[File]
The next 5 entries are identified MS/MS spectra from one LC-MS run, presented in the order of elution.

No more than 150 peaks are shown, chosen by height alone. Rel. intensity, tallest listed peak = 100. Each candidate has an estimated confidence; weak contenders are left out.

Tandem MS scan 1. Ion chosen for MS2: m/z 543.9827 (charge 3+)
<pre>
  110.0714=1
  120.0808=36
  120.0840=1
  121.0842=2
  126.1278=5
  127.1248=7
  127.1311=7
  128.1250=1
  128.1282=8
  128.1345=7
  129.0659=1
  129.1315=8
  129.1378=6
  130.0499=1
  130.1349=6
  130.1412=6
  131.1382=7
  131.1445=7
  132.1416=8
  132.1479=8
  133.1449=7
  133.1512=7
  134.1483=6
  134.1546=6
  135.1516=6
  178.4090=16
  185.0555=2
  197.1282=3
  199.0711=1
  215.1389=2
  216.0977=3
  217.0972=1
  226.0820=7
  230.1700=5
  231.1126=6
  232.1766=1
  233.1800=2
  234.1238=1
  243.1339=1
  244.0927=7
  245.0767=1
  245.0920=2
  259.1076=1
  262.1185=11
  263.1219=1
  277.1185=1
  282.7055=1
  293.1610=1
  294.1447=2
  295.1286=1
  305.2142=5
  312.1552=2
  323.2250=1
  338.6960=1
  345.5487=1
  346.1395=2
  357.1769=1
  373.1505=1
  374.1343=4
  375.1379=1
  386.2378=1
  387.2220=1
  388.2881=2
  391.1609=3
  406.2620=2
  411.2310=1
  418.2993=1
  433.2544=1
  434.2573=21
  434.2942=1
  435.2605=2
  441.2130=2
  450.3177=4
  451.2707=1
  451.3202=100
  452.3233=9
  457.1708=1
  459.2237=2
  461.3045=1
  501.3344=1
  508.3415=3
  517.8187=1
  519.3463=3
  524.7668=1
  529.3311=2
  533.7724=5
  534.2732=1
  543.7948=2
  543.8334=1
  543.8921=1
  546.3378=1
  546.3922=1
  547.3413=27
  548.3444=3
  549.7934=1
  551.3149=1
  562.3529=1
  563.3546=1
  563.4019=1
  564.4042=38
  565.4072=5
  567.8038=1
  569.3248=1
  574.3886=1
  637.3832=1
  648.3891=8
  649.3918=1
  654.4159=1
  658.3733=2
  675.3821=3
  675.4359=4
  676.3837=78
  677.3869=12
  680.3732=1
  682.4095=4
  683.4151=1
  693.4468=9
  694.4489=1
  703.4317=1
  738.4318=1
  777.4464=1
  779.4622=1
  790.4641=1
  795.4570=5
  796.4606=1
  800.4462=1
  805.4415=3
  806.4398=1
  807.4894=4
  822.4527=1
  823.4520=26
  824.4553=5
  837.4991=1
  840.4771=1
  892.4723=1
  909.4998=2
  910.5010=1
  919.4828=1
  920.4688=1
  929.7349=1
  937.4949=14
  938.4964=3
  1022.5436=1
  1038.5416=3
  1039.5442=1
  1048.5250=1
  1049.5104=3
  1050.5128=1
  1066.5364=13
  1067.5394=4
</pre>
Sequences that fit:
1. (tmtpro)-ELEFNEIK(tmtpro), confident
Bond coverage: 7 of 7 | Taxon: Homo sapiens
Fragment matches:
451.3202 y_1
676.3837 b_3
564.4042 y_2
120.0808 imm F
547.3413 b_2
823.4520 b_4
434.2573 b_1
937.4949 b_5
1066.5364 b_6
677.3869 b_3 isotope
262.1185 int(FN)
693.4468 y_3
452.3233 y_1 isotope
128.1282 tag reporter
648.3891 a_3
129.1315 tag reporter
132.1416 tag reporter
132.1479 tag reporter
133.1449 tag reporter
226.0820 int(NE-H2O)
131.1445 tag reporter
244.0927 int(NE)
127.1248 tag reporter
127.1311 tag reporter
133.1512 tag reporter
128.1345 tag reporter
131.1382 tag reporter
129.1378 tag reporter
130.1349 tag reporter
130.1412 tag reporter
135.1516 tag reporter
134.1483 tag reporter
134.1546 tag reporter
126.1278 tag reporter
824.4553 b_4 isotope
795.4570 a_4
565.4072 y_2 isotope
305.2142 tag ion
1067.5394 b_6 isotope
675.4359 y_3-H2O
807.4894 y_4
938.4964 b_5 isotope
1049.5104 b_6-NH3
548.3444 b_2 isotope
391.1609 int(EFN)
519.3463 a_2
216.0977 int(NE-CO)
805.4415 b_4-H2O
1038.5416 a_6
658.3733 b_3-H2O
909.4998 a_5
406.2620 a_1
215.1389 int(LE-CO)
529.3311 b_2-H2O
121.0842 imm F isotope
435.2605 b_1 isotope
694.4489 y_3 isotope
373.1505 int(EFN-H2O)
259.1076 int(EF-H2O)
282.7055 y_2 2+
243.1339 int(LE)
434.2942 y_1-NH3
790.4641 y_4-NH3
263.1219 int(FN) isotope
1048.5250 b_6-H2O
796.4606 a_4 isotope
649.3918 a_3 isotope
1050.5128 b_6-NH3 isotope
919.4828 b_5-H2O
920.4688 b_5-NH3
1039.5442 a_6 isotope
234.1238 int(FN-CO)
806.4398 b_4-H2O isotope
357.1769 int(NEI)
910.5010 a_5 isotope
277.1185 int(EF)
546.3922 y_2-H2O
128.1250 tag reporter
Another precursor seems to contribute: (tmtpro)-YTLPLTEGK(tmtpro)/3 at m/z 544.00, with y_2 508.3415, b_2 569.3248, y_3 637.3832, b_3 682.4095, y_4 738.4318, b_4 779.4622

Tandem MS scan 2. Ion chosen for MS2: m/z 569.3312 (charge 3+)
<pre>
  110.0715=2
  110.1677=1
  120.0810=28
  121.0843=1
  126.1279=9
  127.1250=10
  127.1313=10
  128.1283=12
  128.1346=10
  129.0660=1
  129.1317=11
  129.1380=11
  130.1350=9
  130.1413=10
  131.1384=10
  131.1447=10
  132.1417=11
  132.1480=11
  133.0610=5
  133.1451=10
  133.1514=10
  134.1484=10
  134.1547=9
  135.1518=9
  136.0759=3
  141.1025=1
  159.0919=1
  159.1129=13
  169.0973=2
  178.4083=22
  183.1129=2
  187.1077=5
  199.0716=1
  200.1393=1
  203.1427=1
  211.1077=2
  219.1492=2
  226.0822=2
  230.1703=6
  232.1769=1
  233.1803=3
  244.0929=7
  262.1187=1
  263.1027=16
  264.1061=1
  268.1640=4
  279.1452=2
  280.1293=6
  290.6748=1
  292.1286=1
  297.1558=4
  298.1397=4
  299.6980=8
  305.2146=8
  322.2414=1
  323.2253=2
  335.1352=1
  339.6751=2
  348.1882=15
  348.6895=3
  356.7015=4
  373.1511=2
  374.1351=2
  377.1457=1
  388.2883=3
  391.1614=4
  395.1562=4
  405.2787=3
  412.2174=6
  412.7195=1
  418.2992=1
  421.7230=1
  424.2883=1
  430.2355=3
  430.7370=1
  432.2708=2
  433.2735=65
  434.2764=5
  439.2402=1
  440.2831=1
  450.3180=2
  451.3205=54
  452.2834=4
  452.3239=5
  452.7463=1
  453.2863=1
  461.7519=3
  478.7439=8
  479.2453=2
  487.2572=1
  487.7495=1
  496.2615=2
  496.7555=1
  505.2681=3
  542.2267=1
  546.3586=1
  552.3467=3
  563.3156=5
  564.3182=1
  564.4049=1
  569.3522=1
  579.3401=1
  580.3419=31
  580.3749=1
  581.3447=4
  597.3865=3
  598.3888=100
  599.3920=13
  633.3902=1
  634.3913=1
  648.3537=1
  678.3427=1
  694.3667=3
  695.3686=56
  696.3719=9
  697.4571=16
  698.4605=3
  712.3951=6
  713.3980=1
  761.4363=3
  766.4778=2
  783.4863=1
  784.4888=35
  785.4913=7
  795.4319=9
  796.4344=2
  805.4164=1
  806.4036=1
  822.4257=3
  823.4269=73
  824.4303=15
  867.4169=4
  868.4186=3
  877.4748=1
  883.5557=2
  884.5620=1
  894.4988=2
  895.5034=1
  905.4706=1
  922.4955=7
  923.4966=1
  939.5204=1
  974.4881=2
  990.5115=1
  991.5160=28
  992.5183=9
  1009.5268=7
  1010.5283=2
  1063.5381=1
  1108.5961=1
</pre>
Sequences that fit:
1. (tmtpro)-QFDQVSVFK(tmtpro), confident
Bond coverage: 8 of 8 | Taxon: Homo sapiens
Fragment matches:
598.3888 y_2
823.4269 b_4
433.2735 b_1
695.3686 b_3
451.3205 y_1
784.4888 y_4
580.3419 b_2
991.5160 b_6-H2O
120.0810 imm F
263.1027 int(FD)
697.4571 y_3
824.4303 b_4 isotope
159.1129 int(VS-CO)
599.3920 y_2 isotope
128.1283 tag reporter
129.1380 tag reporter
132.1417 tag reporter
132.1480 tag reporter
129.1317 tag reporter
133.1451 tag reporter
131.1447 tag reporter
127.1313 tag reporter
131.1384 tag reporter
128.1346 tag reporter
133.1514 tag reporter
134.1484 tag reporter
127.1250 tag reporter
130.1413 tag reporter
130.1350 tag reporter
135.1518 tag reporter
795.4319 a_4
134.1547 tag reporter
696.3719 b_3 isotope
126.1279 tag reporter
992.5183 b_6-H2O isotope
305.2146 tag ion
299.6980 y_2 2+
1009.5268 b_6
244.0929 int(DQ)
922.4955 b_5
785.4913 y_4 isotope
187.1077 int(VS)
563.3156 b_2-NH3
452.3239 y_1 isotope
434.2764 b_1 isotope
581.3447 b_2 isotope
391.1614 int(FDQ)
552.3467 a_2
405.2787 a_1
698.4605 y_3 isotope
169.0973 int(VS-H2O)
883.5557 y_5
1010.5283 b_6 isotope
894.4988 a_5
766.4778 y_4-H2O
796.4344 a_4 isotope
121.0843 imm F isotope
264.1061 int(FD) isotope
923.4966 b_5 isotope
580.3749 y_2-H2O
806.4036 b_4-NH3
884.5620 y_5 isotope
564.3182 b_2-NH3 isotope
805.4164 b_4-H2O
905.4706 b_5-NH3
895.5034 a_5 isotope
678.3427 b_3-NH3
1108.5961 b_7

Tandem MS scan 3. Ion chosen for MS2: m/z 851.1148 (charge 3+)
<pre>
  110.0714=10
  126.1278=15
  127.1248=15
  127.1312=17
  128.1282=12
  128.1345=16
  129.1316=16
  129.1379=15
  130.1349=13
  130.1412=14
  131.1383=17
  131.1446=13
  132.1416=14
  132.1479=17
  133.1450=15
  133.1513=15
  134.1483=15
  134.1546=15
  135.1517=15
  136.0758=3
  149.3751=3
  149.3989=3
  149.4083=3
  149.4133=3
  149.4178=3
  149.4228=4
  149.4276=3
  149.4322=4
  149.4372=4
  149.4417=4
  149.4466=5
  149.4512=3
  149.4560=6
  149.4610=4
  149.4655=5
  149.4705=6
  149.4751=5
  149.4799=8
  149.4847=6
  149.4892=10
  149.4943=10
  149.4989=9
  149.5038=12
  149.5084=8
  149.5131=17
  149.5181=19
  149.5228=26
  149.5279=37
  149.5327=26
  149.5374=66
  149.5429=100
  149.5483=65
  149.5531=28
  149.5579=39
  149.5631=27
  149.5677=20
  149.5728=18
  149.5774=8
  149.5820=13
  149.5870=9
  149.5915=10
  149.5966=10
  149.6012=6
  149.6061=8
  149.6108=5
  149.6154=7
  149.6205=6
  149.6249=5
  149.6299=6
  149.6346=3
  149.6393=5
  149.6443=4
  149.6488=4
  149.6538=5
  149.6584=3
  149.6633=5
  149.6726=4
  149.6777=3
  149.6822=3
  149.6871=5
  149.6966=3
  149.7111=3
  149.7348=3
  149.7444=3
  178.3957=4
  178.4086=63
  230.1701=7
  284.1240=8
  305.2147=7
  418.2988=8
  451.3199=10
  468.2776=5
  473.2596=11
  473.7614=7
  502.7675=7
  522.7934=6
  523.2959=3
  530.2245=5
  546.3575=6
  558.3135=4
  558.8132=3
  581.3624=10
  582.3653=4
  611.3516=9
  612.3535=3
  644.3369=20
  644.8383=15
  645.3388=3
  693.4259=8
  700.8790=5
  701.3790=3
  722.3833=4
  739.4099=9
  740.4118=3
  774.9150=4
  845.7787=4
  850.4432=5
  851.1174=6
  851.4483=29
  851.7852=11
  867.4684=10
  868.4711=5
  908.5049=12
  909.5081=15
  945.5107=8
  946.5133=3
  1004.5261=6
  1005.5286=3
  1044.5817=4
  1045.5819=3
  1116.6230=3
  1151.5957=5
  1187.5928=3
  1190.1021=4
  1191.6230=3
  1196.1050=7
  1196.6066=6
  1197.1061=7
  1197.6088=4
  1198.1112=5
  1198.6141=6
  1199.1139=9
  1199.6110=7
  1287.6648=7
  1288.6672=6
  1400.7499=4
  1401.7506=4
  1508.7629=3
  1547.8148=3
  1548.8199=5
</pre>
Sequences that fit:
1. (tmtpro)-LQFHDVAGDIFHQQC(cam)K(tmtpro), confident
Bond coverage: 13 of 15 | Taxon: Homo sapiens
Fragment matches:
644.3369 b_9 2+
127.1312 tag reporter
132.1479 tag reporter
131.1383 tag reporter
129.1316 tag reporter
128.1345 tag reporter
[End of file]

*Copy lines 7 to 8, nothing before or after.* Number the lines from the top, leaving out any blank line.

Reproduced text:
  120.0840=1
  121.0842=2